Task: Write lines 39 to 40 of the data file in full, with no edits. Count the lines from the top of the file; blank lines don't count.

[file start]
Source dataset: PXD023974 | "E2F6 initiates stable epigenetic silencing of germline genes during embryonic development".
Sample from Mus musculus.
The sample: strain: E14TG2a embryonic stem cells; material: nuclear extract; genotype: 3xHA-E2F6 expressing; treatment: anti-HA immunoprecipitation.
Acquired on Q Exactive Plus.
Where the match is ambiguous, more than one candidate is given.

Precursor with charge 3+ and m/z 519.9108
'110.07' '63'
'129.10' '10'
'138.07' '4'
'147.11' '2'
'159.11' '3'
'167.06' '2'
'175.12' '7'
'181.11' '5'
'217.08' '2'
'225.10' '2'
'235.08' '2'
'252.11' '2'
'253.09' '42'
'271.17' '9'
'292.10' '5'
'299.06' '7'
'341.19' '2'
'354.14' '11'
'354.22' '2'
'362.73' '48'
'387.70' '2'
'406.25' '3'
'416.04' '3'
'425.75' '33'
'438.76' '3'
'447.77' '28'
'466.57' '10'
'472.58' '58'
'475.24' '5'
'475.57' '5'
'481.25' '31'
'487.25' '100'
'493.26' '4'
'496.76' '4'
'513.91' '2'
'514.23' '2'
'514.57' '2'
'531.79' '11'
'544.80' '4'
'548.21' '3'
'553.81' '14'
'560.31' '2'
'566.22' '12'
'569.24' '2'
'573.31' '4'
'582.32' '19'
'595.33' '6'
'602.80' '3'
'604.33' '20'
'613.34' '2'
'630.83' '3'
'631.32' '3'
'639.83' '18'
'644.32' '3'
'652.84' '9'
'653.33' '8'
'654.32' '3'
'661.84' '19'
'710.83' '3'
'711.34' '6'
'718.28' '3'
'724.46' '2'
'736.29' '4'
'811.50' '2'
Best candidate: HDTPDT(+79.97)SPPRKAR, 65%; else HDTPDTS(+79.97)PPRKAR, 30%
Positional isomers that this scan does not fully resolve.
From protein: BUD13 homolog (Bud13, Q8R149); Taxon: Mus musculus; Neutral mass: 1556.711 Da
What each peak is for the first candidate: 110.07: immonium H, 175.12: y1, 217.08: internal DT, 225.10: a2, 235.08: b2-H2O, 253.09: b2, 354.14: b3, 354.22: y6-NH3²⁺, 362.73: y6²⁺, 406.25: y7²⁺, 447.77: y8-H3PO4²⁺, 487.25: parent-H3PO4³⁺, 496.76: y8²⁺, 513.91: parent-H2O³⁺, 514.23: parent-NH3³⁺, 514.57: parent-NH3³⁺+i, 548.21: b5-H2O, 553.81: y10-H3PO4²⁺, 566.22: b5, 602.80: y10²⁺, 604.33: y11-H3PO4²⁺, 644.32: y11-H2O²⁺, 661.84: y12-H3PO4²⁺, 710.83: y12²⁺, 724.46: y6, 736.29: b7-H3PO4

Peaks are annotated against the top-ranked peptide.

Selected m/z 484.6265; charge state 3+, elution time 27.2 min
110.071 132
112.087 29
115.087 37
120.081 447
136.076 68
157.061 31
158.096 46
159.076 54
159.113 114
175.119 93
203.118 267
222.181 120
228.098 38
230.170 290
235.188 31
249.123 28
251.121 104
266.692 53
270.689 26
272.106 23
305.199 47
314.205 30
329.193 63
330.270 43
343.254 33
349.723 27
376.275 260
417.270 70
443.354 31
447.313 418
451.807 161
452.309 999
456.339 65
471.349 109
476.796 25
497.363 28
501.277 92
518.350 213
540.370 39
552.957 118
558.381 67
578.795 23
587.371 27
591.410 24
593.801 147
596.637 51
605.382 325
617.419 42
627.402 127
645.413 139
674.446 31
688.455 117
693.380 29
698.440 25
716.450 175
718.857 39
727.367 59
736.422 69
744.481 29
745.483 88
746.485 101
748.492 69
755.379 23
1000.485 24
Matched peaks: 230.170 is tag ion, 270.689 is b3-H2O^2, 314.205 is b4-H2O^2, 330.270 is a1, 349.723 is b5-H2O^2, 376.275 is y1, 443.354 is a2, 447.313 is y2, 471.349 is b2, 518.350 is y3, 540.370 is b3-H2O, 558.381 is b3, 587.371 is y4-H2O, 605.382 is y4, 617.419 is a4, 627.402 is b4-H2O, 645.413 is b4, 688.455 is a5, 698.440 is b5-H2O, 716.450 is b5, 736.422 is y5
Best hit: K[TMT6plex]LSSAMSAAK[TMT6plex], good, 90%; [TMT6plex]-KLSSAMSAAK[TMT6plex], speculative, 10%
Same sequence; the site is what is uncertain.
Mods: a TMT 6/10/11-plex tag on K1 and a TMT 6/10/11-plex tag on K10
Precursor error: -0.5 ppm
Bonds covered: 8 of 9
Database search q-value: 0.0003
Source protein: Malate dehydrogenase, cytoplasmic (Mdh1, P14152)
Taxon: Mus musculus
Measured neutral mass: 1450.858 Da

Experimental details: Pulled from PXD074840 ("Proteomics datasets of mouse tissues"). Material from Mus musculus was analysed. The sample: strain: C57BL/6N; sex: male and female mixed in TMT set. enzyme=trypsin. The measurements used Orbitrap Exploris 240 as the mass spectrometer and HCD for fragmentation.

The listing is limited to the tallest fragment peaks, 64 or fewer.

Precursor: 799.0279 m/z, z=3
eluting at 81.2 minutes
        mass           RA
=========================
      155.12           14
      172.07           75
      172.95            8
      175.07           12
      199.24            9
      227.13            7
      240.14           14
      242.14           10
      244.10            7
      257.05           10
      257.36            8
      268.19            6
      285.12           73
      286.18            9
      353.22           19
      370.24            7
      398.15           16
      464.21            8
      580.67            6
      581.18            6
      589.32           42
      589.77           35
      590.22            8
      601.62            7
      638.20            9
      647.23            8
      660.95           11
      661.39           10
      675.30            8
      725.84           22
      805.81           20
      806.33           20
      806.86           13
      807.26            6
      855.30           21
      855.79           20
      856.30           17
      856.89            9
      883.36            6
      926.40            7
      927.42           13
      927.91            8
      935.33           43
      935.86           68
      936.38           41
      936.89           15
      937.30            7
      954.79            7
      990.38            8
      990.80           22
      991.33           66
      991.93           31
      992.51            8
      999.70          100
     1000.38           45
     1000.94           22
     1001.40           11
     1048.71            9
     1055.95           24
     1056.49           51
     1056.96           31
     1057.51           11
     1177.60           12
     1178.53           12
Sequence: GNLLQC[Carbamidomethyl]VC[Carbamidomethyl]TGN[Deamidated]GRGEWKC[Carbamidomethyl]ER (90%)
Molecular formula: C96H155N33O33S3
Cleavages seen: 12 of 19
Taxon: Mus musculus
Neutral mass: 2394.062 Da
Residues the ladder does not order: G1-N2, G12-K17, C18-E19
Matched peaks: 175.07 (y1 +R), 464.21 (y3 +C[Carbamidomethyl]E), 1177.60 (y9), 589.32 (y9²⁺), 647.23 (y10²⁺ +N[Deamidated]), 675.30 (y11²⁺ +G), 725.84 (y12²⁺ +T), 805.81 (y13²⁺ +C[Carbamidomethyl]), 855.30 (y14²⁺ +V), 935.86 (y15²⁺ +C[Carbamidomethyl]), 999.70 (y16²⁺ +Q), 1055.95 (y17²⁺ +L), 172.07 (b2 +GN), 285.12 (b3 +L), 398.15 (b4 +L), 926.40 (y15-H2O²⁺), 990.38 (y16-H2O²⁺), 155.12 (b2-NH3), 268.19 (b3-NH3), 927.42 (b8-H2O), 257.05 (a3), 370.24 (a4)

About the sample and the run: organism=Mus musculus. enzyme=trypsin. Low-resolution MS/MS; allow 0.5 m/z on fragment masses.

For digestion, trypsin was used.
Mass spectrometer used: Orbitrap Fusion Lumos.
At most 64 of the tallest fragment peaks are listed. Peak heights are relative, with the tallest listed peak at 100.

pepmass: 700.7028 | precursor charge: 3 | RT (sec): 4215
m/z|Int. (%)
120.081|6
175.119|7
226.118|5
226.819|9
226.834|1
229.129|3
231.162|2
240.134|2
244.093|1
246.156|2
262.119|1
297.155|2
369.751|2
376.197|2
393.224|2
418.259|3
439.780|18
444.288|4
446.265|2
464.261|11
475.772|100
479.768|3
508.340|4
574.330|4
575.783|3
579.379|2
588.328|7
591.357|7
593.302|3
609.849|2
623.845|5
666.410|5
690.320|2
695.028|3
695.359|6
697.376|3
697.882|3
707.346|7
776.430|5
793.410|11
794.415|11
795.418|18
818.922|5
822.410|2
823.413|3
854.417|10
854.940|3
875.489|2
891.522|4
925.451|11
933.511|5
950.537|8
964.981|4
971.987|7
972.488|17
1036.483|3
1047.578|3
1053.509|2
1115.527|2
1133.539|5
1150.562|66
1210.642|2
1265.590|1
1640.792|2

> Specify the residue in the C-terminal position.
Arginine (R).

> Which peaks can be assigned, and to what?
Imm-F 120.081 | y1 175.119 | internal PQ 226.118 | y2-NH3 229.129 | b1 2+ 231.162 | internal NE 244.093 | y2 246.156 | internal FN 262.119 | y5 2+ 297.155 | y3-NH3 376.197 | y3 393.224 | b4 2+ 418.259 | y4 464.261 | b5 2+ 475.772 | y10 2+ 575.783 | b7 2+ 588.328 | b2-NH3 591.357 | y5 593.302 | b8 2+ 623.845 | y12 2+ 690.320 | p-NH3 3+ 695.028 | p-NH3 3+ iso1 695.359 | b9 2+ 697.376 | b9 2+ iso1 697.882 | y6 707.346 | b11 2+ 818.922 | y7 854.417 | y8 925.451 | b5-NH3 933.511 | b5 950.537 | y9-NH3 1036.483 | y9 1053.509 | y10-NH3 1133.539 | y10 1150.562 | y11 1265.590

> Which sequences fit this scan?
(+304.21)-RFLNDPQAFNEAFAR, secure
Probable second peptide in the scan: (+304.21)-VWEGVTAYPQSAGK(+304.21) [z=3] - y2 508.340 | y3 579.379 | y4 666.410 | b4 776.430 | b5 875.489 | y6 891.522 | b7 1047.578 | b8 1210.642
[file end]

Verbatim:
'493.26' '4'
'496.76' '4'